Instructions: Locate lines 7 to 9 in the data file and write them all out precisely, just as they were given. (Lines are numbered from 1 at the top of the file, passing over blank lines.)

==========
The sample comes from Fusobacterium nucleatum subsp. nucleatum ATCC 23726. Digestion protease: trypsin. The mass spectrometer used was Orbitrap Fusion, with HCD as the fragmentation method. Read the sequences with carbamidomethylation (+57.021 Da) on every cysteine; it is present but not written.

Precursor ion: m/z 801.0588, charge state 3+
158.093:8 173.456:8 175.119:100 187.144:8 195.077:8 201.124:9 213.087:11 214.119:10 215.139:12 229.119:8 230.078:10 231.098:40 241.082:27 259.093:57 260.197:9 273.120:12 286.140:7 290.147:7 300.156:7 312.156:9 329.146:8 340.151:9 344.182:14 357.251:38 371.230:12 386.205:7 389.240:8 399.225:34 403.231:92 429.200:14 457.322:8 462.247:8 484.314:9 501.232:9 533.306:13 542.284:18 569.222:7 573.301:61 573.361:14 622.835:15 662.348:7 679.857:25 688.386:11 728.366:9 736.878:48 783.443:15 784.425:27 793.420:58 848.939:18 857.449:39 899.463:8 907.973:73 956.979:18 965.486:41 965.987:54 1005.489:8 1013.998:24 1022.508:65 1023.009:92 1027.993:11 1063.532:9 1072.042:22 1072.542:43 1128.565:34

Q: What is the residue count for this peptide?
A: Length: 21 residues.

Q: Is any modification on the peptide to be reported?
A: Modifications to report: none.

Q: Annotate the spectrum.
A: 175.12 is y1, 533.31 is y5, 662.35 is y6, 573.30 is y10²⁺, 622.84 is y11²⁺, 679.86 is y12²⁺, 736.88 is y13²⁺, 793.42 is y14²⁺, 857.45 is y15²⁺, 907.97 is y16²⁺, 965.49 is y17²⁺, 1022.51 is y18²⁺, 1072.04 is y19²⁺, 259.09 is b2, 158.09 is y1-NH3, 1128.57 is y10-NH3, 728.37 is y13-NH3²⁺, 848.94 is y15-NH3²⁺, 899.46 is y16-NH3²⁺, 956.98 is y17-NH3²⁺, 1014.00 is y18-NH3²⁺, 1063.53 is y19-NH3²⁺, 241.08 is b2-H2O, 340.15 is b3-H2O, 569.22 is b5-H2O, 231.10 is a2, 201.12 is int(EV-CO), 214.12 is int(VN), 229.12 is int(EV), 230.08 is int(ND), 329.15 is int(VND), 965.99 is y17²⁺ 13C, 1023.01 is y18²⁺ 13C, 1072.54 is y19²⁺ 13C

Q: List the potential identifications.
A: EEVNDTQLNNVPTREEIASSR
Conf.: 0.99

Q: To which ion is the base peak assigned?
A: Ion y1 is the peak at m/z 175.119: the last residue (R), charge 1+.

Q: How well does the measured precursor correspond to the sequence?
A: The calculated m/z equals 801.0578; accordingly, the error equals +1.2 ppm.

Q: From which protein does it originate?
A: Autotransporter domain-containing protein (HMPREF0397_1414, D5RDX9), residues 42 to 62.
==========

A: Modifications to report: none.

Q: Annotate the spectrum.
A: 175.12 is y1, 533.31 is y5, 662.35 is y6, 573.30 is y10²⁺, 622.84 is y11²⁺, 679.86 is y12²⁺, 736.88 is y13²⁺, 793.42 is y14²⁺, 857.45 is y15²⁺, 907.97 is y16²⁺, 965.49 is y17²⁺, 1022.51 is y18²⁺, 1072.04 is y19²⁺, 259.09 is b2, 158.09 is y1-NH3, 1128.57 is y10-NH3, 728.37 is y13-NH3²⁺, 848.94 is y15-NH3²⁺, 899.46 is y16-NH3²⁺, 956.98 is y17-NH3²⁺, 1014.00 is y18-NH3²⁺, 1063.53 is y19-NH3²⁺, 241.08 is b2-H2O, 340.15 is b3-H2O, 569.22 is b5-H2O, 231.10 is a2, 201.12 is int(EV-CO), 214.12 is int(VN), 229.12 is int(EV), 230.08 is int(ND), 329.15 is int(VND), 965.99 is y17²⁺ 13C, 1023.01 is y18²⁺ 13C, 1072.54 is y19²⁺ 13C